Crisis Management - A Case Study of Arjuna's Rescue, Relief and Rehabilitation by Sri Krishna


It is not that Arjuna  was unwilling to do his duty as the Army General when he entered the  battlefield. He was a picture of courage and self-confidence before  the war. Afterwards, Arjuna’s  mood suddenly changed. Why he turned his face against the war?

This paradoxical  situation was due to the following reasons.

Arjuna was overpowered  by an emotional upheaval. He saw in the huge armies his own people, (svajana) and was overcome with pity.  The key word here is svajana,  people who are one’s  very own.  His lament and depression are rooted in this feeling of svajanatva - one’s  own-ness. Arjuna’s  ego that strongly felt this attachment supported by possessiveness –  own-ness or svajanatva-  plunged him into the abyss of sorrow and delusion (shoka and moha).

All these feelings  arising from the notion that ‘I  am theirs and they are mine’  resulted in his discriminative faculty getting overpowered by grief  and delusion. He went to the extent of preferring to lead a  mendicant’s  life which was a duty alien to him.

Arjuna thus faces the  problem of conflict between emotion and intellect. He was victimized  and weakened by the issues of ethics and morality.

The flow-chart of Arjuna syndrome is as follows:

Ignorance -> confused  understanding -> feeling  of I and Mine (ahamkara and mamakara)   -> sorrow  and delusion (shoka and moha) -> overpowering  of discriminative faculty ->   abandoning one’s  own duty (svadharma), adopting alien duty (para  dharma),  in doing own duty craving for reward with egoism -> accumulation  of merit and demerit(dharma and adharma) -> endless  cycle of birth and death, entanglement in samsara, experiencing  the desirable and the undesirable, pleasure and pain. (BG.Ch.1)


Lord Krishna, the  earliest of the Peter Druckers, lifts the veil of predicament from  Arjuna. He makes him view the happenings on the ground in their  proper perspective to effectively handle them. Krishna, using His  stress management technique, started advising him how to take care of  his malady of regret, self-pity and indecision. He says that the  origin of Arjuna’s  disease is avidya or  ignorance.  He adduced a number of arguments why Arjuna should not  abandon the war but fight it straight away with determination,  impersonality and spiritual vision. The remedy prescribed by Krishna  was Self-Knowledge (atma  jnana). Atma  jnana, the  concept of know-yourself’, is the source of strength, infinite power, eternal knowledge and  wisdom.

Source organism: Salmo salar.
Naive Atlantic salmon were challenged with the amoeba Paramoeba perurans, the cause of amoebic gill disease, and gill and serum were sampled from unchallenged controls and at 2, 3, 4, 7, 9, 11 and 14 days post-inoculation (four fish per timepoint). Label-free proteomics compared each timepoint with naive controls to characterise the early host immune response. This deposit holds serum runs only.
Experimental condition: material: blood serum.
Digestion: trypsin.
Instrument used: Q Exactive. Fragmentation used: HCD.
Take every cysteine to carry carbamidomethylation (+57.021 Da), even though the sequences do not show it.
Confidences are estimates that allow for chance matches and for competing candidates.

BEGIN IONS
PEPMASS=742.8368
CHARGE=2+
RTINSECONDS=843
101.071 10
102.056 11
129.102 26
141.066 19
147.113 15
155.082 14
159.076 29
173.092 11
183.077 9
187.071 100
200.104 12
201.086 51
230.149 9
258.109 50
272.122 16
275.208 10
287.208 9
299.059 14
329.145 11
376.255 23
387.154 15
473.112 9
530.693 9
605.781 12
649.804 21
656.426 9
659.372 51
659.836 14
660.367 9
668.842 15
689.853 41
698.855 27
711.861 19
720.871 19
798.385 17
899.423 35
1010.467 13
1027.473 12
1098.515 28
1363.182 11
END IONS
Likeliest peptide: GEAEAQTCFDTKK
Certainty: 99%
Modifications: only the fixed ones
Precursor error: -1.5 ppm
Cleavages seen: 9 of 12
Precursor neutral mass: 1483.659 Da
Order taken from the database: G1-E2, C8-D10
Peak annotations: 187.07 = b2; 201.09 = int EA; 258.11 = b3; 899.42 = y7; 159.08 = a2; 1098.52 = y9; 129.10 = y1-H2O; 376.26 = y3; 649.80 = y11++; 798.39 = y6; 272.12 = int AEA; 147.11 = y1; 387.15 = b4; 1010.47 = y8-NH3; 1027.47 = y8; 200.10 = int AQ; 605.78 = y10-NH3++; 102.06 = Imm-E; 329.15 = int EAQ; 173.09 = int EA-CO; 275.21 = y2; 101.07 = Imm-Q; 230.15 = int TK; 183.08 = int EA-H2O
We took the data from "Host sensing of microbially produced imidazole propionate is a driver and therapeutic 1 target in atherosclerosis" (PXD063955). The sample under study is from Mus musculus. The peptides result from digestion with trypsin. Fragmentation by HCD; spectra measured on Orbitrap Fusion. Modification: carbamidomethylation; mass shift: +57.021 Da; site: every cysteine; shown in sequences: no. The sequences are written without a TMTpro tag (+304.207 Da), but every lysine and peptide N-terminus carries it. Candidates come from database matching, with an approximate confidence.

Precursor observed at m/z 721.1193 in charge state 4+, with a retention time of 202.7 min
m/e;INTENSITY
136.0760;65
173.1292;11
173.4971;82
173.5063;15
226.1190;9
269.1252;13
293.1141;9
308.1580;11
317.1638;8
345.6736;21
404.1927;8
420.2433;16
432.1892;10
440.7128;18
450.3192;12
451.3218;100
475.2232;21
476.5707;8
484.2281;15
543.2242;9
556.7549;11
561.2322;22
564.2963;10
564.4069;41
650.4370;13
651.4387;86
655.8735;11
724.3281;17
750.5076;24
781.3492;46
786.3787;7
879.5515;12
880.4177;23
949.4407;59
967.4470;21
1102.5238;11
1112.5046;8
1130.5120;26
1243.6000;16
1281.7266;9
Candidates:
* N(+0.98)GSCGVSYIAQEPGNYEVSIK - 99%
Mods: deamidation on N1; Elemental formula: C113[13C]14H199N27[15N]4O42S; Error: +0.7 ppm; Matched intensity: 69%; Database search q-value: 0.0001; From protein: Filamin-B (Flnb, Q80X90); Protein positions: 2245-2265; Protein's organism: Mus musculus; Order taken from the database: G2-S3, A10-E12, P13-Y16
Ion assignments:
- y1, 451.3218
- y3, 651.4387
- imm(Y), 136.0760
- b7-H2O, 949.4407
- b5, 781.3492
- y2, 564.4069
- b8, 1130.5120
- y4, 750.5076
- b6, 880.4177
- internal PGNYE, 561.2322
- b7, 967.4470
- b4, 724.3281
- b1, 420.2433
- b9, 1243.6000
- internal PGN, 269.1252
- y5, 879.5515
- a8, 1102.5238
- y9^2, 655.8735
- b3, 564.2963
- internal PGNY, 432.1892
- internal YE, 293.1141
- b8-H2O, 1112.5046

Arjuna continues to be  submerged in his state of dejection. He seeks refuge in Lord Krishna,  imploring him to remove his intense grief. Arjuna’s  crisis was more psychological than physical. He saw the heroes in the  opposite army as his kith and kin and not as soldiers to be fought  against for which he came to the battlefield.  Krishna cleans up his  thinking process by suggesting various truths so that Arjuna can be  restored to his original state of a highly successful warrior prince.

Krishna strongly disapproved Arjuna’s stance. He  condemned its demeaning and inopportune timing. He with all his  strength, vigor, persuasive skill and stunning words censured Arjuna  and was successful in awakening the latter’s dormant and  temporarily malfunctioning intellect.

The thrust of  Krishna’s advice was empowering Arjuna’s mind, an inner  enrichment based on strength and stability drawn from spiritual  enlightenment. In this process the focus is not on the physical body  of man but on its indweller, the Soul. Arjuna has to find out what  factors in his personality really act and perform.

The physical body  consisting of sense organs (five organs of perception and five organs  of action), mind and intellect are the three instruments which enable  man to perceive, feel and think. They are the vehicles through which  man undergoes the varied experiences of life. But what makes these  three gadgets to act is the indweller, the Soul, which is not  accessible through any of these equipments.